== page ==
Nvidia said today that game publisher 2K Games is pulling its library from the company’s GeForce Now cloud gaming service at 2K’s request.
“Per publisher request, please be advised 2K Games titles will be removed from GeForce Now today. We are working with 2K Games to re-enable their games in the future,” said Nvidia community manager Cory Banks in a post on Nvidia’s forums. When asked for comment, Nvidia pointed The Verge to this February 20th blog post.
2K publishes the BioShock trilogy, Borderlands series, Civilization games, and the NBA 2K series, among others
2K publishes the BioShock trilogy, Borderlands series, Civilization games, and NBA 2K series, among others. So the publisher’s withdrawal is a big loss for GeForce Now, which just left beta on February 4th. Nvidia is now offering a premium version of the cloud gaming service as a “public trial” for $4.99 a month, yet the switch to charging customers for the service has instigated a wave of game removals. 2K pulling its games from the service follows the departures of Activision Blizzard’s and Bethesda’s games last month, meaning that many popular titles aren’t available to play on the newly-public service.
2K, Activision Blizzard and Bethesda allowed their games on GeForce Now while it was in beta, but that has changed since the service left beta and Nvidia started charging people money for the service (though there is still a very limited free tier of GeForce Now). In a statement to The Verge, 2K Games said it “requested its games be removed from GeForce Now, as a commercial agreement is currently not in place with Nvidia.” In the case of Activision Blizzard, Nvidia reportedly never got permission to keep Activision Blizzard’s titles on GeForce Now after it left beta. Presumably, Bethesda pulled its games from GeForce Now from GeForce Now for similar reasons, likely due to some form of licensing dispute.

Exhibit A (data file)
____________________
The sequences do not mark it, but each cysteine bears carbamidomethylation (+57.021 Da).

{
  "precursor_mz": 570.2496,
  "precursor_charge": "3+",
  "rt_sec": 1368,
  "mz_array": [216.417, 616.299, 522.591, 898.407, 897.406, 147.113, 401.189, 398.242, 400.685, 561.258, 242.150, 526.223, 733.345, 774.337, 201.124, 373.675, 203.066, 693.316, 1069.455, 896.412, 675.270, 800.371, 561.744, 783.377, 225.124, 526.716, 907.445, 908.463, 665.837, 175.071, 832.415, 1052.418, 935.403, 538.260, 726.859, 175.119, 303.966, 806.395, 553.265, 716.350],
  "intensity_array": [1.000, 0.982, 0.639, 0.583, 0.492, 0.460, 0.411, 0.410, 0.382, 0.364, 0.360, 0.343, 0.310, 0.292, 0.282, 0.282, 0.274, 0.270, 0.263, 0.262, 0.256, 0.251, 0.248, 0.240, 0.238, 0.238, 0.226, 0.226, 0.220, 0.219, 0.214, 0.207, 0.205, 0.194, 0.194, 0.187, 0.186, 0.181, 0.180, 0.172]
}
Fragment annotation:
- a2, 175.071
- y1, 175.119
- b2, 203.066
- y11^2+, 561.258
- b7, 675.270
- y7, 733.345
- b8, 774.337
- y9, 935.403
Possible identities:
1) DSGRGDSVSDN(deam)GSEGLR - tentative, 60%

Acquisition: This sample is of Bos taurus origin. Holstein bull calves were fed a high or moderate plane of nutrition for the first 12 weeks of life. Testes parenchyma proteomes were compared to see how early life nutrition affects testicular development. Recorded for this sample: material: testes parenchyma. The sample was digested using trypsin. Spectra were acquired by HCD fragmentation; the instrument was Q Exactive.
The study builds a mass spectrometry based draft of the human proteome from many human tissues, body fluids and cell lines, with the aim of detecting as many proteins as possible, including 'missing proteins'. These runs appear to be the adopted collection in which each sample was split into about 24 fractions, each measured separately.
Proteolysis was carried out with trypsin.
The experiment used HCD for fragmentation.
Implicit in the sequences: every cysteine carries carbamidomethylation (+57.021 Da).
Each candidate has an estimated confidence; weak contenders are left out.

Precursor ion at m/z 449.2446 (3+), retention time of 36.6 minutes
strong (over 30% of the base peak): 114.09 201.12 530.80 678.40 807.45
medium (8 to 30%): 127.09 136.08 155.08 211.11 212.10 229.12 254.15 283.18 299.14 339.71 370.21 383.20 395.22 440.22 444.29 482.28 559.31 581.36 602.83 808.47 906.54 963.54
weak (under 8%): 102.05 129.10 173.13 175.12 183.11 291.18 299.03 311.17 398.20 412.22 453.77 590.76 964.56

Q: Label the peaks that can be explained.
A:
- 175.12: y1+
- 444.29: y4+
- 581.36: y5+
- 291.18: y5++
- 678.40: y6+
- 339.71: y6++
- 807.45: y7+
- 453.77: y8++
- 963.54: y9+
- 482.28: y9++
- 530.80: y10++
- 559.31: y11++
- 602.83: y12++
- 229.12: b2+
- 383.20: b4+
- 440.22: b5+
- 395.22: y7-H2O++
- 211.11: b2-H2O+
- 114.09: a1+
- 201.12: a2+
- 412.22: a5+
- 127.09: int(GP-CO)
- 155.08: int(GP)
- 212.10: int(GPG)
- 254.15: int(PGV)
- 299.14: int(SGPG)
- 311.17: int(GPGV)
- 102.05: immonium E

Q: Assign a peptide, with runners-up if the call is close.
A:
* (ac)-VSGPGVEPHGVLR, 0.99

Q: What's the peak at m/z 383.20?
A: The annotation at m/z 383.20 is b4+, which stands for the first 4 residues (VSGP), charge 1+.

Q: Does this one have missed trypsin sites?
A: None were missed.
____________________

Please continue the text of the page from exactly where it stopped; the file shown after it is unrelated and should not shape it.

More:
The promise of cloud gaming services seems great: stream all your games in high fidelity over the internet without having to worry about whether or not your computer, console, or phone have the hardware to run it. But like the hard-to-track content shuffling we see on streaming services, the early days of cloud gaming have shown that similar types of licensing issues may dictate what games you can actually stream. My colleague Nick Statt wrote a great article breaking down the situation that I recommend you go read to better understand the intricacies at play with a service like GeForce Now.
Update, March 9th, 2:25PM ET: Added statement from 2K Games.